If My Mind Can Conceive It & My Heart Can Believe It,


- Muhammad Ali


December 1, 2016
Filed Under: Boxing News

Legendary Canadian boxing coach Teodorescu, 73, succumbs to cancer

Steve Buffery_op

BY TORONTO SUN (View Original Post)


Adrian Teodorescu guided Lennox Lewis to a gold medal at the 1988 Seoul Games. (Craig Robertson/Toronto Sun files)

Adrian Teodorescu guided Lennox Lewis to a gold medal at the 1988 Seoul Games. (Craig Robertson/Toronto Sun files)

I first met boxing coach Adrian Teodorescu in the mid 1980’s when he opened a gym on The West Mall in Etobicoke.

After giving us a tour, Teodorescu opened a closet to reveal a mattress and sleeping bags on the floor. He explained matter-of-factly that a couple of his fighters from out of town lived in the closet and it was an ideal set up because they didn’t have far to travel to the gym … about 12 feet as a matter of fact. He then showed us the hot plate the fighters used to cook their food and the fridge where they stored their drinks.

“You see,” Teodorescu said, in his thick Romanian accent. “It’s perfect”, though the city’s bylaw department might have disagreed. But as Domenic Filane, one of his former fighters said this week, Teodorescu was old-school. Why make a poor kid from out of town pay rent when they can sleep in the gym closet for free?

“There were rumours that some guys were sleeping under the ring as well,” said Filane, with a laugh. “I’m not going to mention any names. But there were some guys who were there when I arrived at six in the morning and they were there when I left at midnight.”

Sadly for Filane and others in the Canadian boxing community, Teodorescu passed away on Wednesday at Toronto’s Mt. Sinai Hospital after a battle with Lymphoma. He was 73. Teodorescu ran the famed Atlas Boxing Club near Yorkdale Mall with his wife Gina and son Armand and was considered one of the best amateur boxing coaches, not only in Canada, but in the world.

One of Teodorescu’s boxers who slept at the gym was future world professional super bantamweight champion Steve Molitor, who came from Sarnia to train with Teodorescu as an amateur.

“I lived in a rat hole for two years. We used to call it The Cage,” Molitor told the Toronto Sun in 2007. “It was hell. I had no money. I had to get a part-time job as a host at Casey’s. On the other hand, that was part of growing into a man. You had to suffer. I actually look back at those days now fondly.”

Molitor and Filane, a two-time Olympian and Commonwealth Games medallist, were two of many Canadian fighters who enjoyed tremendous international success under Teodorescu, who has had more success at Olympic Games than any coach in Canadian boxing history. He has had a hand in every medal won by Canada in Olympic boxing since 1988 — including helping to guide Lennox Lewis to the super-heavyweight title at the 1988 Seoul Games. Other boxers who trained under the “Romanian dictator” (as Teodorescu jokingly described himself) and won medals at Olympics included middleweight Egerton Marcus in Seoul (1988) and middleweight Chris Johnson and light-welterweight Marc Leduc in Barcelona (1992). Teodorescu also coached boxers who won other major competitions, including Kitchener’s Mandy Bujold and Arthur Biyarslanov — gold medallists at the 2015 Toronto Pan Am Games.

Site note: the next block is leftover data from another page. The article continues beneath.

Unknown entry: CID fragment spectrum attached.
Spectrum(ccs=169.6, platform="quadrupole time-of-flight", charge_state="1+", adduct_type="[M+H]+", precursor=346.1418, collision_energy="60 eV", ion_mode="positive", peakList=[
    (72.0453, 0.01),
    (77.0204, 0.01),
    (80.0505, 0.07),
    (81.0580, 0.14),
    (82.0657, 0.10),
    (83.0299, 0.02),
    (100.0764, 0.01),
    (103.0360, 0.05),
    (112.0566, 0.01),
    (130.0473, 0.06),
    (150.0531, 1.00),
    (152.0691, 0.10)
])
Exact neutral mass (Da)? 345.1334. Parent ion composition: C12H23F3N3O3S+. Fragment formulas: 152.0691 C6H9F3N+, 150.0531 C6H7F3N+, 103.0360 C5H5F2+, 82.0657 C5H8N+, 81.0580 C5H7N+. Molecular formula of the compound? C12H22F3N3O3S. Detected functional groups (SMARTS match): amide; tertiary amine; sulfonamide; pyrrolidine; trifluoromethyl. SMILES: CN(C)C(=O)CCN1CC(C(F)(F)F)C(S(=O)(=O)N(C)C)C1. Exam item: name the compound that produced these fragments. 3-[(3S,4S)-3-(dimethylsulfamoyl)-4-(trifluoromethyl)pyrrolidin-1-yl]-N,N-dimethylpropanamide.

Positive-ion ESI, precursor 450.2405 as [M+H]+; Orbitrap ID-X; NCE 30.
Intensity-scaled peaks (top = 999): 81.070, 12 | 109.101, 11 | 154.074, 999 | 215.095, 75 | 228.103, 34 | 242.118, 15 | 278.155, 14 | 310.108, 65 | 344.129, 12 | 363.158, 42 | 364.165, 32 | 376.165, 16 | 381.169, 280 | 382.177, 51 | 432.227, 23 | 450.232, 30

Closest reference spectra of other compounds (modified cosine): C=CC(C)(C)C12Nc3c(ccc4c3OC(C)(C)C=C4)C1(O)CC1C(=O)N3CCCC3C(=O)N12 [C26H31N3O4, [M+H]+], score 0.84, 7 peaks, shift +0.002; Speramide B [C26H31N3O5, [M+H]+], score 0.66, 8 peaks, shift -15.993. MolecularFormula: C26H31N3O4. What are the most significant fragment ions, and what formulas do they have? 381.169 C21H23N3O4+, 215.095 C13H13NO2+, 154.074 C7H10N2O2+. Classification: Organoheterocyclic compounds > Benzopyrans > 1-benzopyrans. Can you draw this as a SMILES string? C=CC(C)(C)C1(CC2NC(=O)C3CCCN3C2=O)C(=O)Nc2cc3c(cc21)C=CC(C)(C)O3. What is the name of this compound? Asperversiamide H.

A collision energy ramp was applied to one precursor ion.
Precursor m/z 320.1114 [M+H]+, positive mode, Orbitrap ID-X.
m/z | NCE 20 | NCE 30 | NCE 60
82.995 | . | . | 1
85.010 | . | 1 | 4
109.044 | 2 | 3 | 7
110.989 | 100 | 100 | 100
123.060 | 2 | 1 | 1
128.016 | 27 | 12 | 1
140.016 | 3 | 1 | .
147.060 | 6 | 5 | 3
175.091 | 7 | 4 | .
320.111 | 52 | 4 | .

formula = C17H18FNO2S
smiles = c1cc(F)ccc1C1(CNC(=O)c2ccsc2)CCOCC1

“He was everything to me,” Bujold said. “From the minute I met Adrian he was just so loving, so caring, always had a smile on his face and was just so knowledgeable. He wasn’t your average boxing coach.”

Bujold was one of many who began boxing in towns outside of Toronto and gravitated to the Atlas Gym to train under Teodorescu when their career needed a final push.

“I had the opportunity to spend the last 31/2 years with him just about every day and his passion and love for the sport rubbed off on me,” said Bujold, who realized how seriously ill her coach was when she began training again at the Atlas following this summer’s Rio Olympics.

“He was too weak and tired and cold (to get into the ring),” she said. “So he coached from his office sitting in the heat, giving me hand signals. I almost broke down because I realized I was his therapy. I could see him smiling. It was a weird feeling. That’s when I knew it was serious.”

Lewis, who after winning the 1988 Olympics went on to capture the heavyweight championship of the world, was originally coached by Arnie Boehm in Kitchener as a teenager when he arrived from his native England. But it was Teodorescu who helped Lewis take that next step to an Olympic gold. Lewis said last year that he couldn’t have imagined not having Teodorescu in his corner in Seoul. Despite his success, Teodorescu was often at odds with the hierarchy at Boxing Canada. As Bujold explained, he came from a background where the coach was all-ruling. Teodorescu had trouble following directions from people he thought did not have his fighter’s best interest at heart. There were times when he placed numerous boxers on the national team but was left off the coaching staff for major Games.

“He took a lot of heat and not everybody loved him (at Boxing Canada), but that comes with success,” Filane said. “There was a lot of jealousy. He was old school. It was his way or no way. And most of the time he was right, but they don’t like to hear that.

“When people asked him about God and religion, he told them that boxing is his religion and that the boxing gym is his church,” said Armand Teodorescu. “And that’s where we’re going to have his memorial service.”

Adrian has taught us all how to fight. Now, after a long battle with lymphoma, we’re fighting to save his legacy – Atlas Boxing Club. Adrian is a friend and boxing legend who gave his life to boxing. Now he and his family need us to be in his corner. Please use link below to donate to Adrian’s campaign.